message 4: by Robin, Moderator (new) - rated it 4 stars

Robin | 1083 comments Mod
The descriptions of the looting and burning of the Maypole and the house are so vivid - especially how a burning building gets out of control. Dickens must have observed fires in his time writing for newspapers, or in his walks about town. The hollowed-out buildings after the mob has left offer such a sad image. At this point we don't know what is going to happen to any of our main characters.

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Frances (FrancesAB) | 1169 comments Mod
The sacking of the Maypole and the strange behaviour of Hugh-at once urging the crowd to completely vandalize the house and yet protection John Willet from harm-were unexpected. I agree with Zulfiya-we don't exactly pity John Willet-he seemed to ignore the oncoming threat so wilfully and left himself completely open to whatever followed-and yet I suspect if his business survives this he will be a deeply changed man. (I must admit I started to wonder if there was anything like insurance that Willet and Haredale could call upon to help them recover or if they would both be ruined by the riots). There were a couple of mentions of 2 women at the Haredale estate-was Dolly there with Emma?

Is the 1-armed soldier Joe? If so I am for some reason reminded of the blinded Mr Rochester of Jane Eyre-does a disabling injury somehow represent other losses in their lives that they must overcome?

I was saddened to see Simon Tappertit with the mob that sacked the Warren-he seems definitely to have turned out to be "bad" rather than simply misguided or foolish. It was also brilliant the way Dickens shows the rioters almost intentionally throwing themselves in harms way-really playing on the idea that they have lost all sense of what is right and reasonable.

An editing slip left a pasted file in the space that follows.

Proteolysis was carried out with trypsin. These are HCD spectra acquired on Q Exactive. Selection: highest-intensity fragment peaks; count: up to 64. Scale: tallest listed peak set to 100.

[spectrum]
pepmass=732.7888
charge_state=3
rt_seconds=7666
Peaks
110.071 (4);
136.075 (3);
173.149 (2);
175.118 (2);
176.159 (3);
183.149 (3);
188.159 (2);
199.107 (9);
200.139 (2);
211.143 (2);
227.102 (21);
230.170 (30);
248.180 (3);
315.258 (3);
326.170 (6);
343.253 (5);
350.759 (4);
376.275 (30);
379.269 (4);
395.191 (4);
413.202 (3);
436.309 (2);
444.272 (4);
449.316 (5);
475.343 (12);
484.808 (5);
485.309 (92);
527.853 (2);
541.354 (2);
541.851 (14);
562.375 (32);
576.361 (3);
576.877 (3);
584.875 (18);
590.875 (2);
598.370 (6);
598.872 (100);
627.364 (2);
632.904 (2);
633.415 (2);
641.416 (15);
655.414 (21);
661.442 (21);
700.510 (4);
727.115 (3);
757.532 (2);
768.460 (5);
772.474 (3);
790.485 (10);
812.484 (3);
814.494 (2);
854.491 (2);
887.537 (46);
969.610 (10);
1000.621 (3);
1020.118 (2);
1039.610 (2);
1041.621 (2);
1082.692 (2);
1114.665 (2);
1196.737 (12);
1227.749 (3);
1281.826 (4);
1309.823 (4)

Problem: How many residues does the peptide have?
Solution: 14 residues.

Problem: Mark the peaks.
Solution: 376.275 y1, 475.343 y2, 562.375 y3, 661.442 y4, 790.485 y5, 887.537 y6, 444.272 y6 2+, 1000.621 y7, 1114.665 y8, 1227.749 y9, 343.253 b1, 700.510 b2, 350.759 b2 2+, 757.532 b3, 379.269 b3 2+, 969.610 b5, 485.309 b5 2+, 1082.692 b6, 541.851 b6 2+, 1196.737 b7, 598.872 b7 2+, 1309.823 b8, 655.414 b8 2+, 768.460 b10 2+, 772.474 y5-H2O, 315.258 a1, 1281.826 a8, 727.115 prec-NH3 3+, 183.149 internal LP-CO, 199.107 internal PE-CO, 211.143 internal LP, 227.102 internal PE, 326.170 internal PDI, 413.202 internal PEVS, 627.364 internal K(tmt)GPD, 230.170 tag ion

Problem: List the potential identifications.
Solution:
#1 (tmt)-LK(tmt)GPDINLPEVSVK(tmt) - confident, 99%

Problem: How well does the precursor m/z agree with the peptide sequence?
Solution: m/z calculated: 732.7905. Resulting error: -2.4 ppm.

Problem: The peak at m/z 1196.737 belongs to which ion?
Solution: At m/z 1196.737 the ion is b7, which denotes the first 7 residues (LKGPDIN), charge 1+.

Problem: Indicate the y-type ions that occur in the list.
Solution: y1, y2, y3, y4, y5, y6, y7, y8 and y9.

Christopher I did not feel much compassion for the state of the rioters, but it was quite graphic how the man had burning molten lead flow off the roof as he lay in a drunken stupor upon the lawn. I sure hope that in this day people had some sort of homeowners insurance - I know there was insurance for sailing ships through Lloyd's of London.

Zulfiya (ztrotter) | 1596 comments Christopher wrote: "I did not feel much compassion for the state of the rioters, but it was quite graphic how the man had burning molten lead flow off the roof as he lay in a drunken stupor upon the lawn. I sure hope ..."

This is the same question that I kept asking when I was reading this passage.

message 8: by Amanda (last edited Oct 02, 2012 08:25PM) (new)

Amanda Garrett (AmandaElizabeth1) | 154 comments Zulfiya wrote: "Christopher wrote: "I did not feel much compassion for the state of the rioters, but it was quite graphic how the man had burning molten lead flow off the roof as he lay in a drunken stupor upon th..."

I looked the question of insurance up on the Internet and I couldn't really figure out if people did have home owner's insurance in the 18th century.

The city of London and the English government did pay compensation to some of the victims according to this Web site

Below is an excerpt. Mr, Langdale was a Catholic whose distillery business was destroyed by the rioters.

"The sum eventually paid to the Catholics is said to have been 28,219 pounds from the city, and 5200 pounds from the Government. Mr. Langdale put his losses at 100,000 pounds, but refused compensation, receiving instead leave to distill spirits for a year free of impost, and thereby (so runs the story) made up handsomely the damage he had suffered."

To my surprise my Google search turned up a lot of information about the 2011 protests in Britain over government spending cuts. Apparently, many business owners who had their property looted and/or destroyed were uninsured or didn't have enough insurance to get back to business. Link below: